And just as Hoiberg has been dealt an uneven hand, Butler wasn’t given the type of roster that would accurately judge how he could flourish as a leader, max player and face of the franchise — and probably had less time to show one way or the other relative to his coach.

The longer Butler stayed, the more empowered he would become as his individual accomplishments would rack up because of the dedication he applied to game, the drive he had to place himself in the upper echelon of NBA players.

The better Butler got, the more pressure Hoiberg would be under to mix and match his roster and to foster a relationship with Butler he might’ve been ill-suited to fix. The better Butler got, the more pressure the front office would be under to maximize a prime it didn’t see coming, a prime they can’t truly figure when there’s an expiration date on given Butler’s unlikely rise to stardom.

So getting rid of Butler was the solution and the Bulls have now chosen their path, definitively and with confidence. Emerging from a ball of confusion to parts unknown, from one land of uncertainty to another.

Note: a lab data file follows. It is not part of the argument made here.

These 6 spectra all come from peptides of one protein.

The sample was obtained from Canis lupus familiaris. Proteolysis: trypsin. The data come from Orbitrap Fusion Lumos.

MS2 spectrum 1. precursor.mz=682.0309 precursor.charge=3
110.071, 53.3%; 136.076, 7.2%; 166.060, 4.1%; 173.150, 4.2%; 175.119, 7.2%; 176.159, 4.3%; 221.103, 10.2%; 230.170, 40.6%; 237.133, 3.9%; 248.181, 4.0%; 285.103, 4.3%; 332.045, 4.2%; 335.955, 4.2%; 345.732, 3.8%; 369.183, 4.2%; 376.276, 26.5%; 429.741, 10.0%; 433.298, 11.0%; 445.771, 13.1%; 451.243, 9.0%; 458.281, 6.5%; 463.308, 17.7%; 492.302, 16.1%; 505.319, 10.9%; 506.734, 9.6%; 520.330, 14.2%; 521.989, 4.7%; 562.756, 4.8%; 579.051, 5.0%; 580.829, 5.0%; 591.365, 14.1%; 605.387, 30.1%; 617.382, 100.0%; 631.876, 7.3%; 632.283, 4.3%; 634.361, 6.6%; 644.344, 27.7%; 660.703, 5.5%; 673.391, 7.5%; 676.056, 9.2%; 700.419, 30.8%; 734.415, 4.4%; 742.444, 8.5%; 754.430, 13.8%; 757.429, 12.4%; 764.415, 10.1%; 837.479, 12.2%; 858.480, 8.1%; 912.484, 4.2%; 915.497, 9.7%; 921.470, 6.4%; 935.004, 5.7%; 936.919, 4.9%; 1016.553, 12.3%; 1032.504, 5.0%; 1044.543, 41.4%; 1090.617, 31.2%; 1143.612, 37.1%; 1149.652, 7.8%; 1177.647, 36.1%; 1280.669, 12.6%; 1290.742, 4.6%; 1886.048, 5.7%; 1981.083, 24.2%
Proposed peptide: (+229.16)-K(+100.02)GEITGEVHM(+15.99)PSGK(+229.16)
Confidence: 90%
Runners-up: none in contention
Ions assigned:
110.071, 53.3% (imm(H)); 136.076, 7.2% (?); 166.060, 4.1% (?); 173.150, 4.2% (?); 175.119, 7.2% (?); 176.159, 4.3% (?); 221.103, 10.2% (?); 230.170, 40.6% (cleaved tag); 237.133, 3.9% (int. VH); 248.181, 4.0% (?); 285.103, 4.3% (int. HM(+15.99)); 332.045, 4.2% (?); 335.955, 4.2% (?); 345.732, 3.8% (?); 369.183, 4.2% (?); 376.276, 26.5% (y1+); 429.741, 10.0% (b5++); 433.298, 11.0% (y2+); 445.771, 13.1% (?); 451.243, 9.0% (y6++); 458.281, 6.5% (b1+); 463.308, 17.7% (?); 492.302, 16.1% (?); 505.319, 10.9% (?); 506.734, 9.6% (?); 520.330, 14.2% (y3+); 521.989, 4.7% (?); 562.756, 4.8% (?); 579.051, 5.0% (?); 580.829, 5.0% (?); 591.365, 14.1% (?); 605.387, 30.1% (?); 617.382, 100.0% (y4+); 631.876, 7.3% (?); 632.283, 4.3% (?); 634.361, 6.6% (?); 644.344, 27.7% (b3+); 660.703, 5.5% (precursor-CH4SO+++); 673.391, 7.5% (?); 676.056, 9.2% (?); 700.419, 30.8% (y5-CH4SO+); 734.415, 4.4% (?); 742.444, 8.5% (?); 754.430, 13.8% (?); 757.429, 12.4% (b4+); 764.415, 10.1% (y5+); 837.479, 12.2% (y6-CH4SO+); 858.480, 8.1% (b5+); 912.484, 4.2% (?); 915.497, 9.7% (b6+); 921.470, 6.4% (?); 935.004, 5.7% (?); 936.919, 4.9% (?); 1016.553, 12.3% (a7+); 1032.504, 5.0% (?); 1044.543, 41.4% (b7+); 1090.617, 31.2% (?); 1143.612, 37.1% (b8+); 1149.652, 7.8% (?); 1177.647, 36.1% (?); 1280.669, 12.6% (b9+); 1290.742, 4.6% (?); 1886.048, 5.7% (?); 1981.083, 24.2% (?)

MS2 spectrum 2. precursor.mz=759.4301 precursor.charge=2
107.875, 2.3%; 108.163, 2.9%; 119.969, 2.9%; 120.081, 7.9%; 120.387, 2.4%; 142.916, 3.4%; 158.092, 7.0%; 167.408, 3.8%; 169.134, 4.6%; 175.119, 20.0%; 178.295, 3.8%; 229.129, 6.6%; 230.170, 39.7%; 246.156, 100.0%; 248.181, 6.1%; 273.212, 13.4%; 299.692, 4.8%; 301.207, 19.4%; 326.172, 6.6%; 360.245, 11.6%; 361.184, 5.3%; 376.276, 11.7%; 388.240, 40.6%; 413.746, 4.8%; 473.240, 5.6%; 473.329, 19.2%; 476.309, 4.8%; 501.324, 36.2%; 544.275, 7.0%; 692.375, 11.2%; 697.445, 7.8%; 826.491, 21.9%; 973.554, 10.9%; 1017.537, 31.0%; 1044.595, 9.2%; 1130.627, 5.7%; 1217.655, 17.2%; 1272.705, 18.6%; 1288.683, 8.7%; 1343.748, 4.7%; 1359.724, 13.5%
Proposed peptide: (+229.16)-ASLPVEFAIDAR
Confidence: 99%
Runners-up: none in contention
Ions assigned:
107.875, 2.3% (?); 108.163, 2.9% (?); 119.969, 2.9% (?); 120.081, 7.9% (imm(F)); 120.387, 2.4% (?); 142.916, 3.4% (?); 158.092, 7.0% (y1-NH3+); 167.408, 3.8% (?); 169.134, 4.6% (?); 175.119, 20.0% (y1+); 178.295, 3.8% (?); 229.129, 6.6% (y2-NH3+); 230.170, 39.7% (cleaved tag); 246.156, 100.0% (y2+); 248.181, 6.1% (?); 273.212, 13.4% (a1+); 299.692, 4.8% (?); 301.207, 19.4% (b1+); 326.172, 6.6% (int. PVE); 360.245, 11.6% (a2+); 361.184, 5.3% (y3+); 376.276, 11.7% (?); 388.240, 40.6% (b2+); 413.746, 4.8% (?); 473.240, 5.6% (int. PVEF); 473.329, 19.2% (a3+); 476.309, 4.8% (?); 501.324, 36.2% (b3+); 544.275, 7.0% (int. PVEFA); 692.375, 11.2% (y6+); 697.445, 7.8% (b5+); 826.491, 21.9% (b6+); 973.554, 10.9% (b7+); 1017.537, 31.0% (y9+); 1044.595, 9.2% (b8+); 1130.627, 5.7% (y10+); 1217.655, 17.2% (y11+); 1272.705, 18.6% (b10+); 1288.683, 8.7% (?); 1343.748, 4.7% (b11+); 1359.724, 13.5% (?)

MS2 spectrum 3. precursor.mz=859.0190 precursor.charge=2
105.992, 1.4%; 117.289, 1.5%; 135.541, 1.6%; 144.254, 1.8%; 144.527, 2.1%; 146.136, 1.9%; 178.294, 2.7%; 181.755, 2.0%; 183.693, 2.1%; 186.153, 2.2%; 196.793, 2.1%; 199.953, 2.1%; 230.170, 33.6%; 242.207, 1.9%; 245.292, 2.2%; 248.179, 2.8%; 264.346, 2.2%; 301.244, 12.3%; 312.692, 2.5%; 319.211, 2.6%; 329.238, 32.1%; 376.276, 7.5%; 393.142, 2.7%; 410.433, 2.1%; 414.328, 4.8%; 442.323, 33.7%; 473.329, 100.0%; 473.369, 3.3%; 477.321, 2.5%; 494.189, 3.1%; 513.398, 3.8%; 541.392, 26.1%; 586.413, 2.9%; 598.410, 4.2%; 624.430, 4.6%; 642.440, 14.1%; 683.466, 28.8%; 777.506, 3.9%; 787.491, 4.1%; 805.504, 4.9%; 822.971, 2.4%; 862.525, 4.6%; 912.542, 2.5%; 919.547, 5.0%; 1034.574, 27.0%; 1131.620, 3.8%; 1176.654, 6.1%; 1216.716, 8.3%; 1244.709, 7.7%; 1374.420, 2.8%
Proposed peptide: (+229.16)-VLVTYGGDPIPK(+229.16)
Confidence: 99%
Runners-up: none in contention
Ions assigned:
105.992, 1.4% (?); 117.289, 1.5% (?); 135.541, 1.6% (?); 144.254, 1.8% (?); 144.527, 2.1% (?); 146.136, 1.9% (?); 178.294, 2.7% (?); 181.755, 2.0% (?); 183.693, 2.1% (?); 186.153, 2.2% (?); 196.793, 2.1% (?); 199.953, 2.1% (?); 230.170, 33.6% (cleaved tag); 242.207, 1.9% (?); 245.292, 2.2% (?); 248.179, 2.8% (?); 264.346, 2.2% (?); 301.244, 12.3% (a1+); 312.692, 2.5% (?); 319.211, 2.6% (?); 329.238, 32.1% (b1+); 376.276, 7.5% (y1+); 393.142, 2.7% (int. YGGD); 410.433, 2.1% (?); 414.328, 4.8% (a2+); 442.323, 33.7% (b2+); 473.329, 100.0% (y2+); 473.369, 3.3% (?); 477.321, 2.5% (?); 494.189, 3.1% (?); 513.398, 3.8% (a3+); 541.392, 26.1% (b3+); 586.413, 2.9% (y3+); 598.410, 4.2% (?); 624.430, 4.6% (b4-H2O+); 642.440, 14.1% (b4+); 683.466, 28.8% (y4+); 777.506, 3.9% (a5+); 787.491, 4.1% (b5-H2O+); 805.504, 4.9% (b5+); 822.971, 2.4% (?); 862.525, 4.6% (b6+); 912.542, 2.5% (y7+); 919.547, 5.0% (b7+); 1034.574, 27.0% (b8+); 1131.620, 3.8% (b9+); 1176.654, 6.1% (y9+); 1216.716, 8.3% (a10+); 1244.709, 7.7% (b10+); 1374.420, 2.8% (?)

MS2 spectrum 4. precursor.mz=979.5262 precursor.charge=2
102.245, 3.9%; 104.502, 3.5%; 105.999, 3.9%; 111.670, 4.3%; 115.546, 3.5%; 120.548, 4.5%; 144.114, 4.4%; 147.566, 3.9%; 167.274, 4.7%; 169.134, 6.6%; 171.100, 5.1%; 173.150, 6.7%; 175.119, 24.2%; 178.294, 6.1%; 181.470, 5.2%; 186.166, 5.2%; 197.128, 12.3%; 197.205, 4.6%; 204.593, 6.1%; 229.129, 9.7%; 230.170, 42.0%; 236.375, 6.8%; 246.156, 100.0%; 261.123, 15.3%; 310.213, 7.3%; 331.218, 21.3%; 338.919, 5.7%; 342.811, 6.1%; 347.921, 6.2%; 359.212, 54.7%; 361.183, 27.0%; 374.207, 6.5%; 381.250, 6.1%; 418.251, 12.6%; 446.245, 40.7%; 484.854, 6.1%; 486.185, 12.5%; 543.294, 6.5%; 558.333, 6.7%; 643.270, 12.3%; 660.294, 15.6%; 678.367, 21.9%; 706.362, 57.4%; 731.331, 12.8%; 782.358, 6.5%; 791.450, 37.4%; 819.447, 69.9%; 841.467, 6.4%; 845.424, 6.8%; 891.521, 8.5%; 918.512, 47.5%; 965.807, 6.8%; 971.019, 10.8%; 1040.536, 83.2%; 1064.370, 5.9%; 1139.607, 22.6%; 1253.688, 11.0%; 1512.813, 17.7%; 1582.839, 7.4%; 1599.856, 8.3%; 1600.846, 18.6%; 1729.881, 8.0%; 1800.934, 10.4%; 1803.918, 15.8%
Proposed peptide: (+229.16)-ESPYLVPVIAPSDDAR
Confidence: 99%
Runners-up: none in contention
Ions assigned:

Watch some of new Bull Zach LaVine's best dunks

Watch some of new Bull Zach LaVine's best dunks

Zach LaVine quickly made a name for himself as a prolific, epic dunker.

The recently acquired Bull won both the 2015 and 2016 Slam Dunk Contests and has plenty of awe-inspiring in-game dunks as well.

The video above has a few of LaVine's best efforts.

His signature dunks in the dunk contests were the 2015 dazzler when he caught the ball from behind the backboard and went through his legs before slamming it and the through the legs from just inside the free throw line dunk in 2016.

For in-game dunks, the time he posterized Alex Len in November was an instant-classic. It's not everyday a 7-footer gets dismissed with such authority.

Of course, LaVine's ability to dunk at this prodigious level is in question after he tore his ACL this past season. If LaVine can come back to anywhere near full strength, look for some impressive highlights from the former dunk champ in a Bulls uniform.